A variety of aprons, skirts and other cage guards have been developed to address the problem of debris. Most of the aprons and skirts consist of a platform that extends around the perimeter of the cage or a flat sheet that attaches around the perimeter of the cage and can be removed for easy cleaning by the owner. Cage aprons and skirts are quite effective at preventing excrement and other debris from scattering onto the floor around the cage, even when the bird is climbing on the outside of the cage or perched on top of it, as most bird owners permit their pets to do for exercise and play.
On large cages for large birds, the cage door opening can be quite large as well. When a large bird, such as a parrot, is outside of the cage, the open cage door very often becomes a favorite perch. Because the open door extends beyond the perimeter of the cage apron or skirt, the pet owner is required to put newspaper or mats on the floor directly below the cage door, where the bird waste is subject to being stepped in by other pets or small children. Additionally, water and food dispensers are often attached to the cage door, where they can become soiled by a bird perched atop the cage door, requiring the owner to constantly monitor or clean them. There is also no protection for the latches and handles on the cage door.
Thus, a bird waste catcher for a cage door solving the aforementioned problems is desired.
The bird waste catcher for a cage door is a device that mounts to the door of a birdcage and prevents excrement and other debris from falling around a birdcage when a bird is perched on the birdcage door.
The bird waste catcher for cage door has a pair of brackets for mounting on the door of a standard wire mesh birdcage door. The brackets have an inverted “T” shape, and have a horizontal lip on the upper edge. A receptacle with an open top has slots on the rear surface that fit on the lip of the brackets. This allows a pet owner to easily detach the receptacle for cleaning. The brackets may be mounted to either side of the cage door. The device may be sold as a pair and have receptacles mounted on both sides of the cage door. The bird waste catcher for cage door prevents excrement and debris from falling on the floor and from contaminating food and water bowls that might be mounted on the door of the birdcage when a bird is perched on the top of the birdcage door.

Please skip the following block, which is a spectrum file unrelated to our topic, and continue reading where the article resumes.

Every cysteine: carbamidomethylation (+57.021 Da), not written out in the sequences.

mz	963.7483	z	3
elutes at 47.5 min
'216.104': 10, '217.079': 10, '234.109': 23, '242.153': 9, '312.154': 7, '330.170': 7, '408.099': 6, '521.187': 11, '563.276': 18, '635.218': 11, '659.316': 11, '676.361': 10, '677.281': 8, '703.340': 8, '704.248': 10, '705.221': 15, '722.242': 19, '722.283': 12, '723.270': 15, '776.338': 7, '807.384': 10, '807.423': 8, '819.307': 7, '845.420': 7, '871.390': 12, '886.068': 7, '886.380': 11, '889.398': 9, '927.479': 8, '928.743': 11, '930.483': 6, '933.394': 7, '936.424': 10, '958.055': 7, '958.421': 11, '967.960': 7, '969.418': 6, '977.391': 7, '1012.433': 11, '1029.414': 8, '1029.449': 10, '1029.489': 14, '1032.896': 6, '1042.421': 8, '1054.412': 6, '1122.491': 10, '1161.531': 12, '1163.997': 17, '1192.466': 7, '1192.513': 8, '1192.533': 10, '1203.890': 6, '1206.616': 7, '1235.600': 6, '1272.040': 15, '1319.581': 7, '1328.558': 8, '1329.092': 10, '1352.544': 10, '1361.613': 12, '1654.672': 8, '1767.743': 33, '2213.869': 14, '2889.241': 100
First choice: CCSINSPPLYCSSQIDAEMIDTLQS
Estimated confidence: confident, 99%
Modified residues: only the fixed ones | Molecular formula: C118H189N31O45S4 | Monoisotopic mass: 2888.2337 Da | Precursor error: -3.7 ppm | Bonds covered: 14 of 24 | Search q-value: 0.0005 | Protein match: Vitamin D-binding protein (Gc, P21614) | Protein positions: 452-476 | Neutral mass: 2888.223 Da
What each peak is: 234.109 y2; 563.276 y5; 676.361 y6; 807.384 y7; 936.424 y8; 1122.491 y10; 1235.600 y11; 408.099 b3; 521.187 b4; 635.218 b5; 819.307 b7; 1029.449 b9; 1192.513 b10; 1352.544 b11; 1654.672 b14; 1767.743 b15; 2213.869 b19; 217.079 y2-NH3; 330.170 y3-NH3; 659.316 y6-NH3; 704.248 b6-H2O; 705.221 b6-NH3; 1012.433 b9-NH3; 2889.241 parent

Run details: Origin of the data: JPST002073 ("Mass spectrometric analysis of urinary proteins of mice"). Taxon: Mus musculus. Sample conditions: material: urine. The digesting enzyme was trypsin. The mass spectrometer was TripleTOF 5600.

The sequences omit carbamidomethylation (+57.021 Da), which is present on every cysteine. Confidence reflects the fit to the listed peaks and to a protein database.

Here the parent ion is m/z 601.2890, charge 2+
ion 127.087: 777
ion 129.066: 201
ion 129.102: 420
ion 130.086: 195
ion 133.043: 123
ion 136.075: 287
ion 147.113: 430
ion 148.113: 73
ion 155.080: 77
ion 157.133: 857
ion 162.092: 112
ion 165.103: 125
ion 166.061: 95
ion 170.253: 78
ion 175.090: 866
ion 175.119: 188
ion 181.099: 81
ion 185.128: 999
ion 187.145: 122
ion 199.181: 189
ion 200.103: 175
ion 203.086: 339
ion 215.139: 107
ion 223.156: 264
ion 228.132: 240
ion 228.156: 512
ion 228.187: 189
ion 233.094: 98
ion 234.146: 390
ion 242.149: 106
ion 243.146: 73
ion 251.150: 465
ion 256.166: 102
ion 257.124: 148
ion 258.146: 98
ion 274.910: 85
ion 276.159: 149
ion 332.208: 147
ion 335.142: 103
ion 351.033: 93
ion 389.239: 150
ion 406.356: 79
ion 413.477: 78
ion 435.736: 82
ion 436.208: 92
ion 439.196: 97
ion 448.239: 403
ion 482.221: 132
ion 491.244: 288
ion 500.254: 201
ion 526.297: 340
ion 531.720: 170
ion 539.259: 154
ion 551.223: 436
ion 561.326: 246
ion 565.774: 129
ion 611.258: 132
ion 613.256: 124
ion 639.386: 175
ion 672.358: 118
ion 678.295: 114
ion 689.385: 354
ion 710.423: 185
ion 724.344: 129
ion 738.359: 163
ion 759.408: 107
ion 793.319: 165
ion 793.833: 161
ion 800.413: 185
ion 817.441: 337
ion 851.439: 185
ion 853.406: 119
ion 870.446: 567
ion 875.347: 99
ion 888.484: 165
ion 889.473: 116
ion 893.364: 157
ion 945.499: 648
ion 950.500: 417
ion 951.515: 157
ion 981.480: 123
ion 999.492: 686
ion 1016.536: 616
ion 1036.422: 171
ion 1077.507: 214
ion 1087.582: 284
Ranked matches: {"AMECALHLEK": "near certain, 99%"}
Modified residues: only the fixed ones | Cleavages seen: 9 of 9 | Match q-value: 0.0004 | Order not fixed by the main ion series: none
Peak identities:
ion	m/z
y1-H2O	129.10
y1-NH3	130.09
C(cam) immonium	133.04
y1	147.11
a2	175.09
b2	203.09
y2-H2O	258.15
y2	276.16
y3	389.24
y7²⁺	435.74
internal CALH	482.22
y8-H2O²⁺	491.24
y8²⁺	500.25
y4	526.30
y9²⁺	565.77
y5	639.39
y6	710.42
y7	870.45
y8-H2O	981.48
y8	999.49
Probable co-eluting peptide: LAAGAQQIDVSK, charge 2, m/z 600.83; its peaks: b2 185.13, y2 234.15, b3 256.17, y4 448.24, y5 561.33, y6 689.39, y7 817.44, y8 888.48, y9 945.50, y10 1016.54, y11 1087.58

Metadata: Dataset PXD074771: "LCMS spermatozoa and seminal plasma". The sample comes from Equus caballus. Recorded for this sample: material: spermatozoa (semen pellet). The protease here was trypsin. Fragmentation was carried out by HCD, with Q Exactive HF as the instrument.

These and other features of the present invention will become readily apparent upon further review of the following specification and drawings.
Similar reference characters denote corresponding features consistently throughout the attached drawings.
The present invention relates to a bird waste catcher for a cage door, hereinafter designated generally as 10 in the drawings. The device is adapted for mounting onto a birdcage door to prevent the scattering of bird waste and other debris when a bird is perched on top of a birdcage door.
In use, receptacle 24 is mounted to the door of the birdcage, suspended by lips 22 of bracket members 12, for receiving waste when the bird is perched on the top of the door 14. The receptacle 24 is easily removable (by sliding lips 22 out of respective slots 30) for cleaning, once the receptacle 24 has been filled with the bird's droppings. The large, open upper end of receptacle 24 provides a wide space for receiving the droppings, with the sloping front wall 26 not only providing maximal coverage for receiving droppings, but also providing a surface upon which the droppings may slide, to be retained on the lower wall 34 of the receptacle 24. Both the receptacle 24 and the bracket members 12 may be easily removed from the birdcage for cleaning, transport or replacement thereof. Alternatively, as shown in
It is to be understood that the present invention is not limited to the embodiment described above, but encompasses any and all embodiments within the scope of the following claims.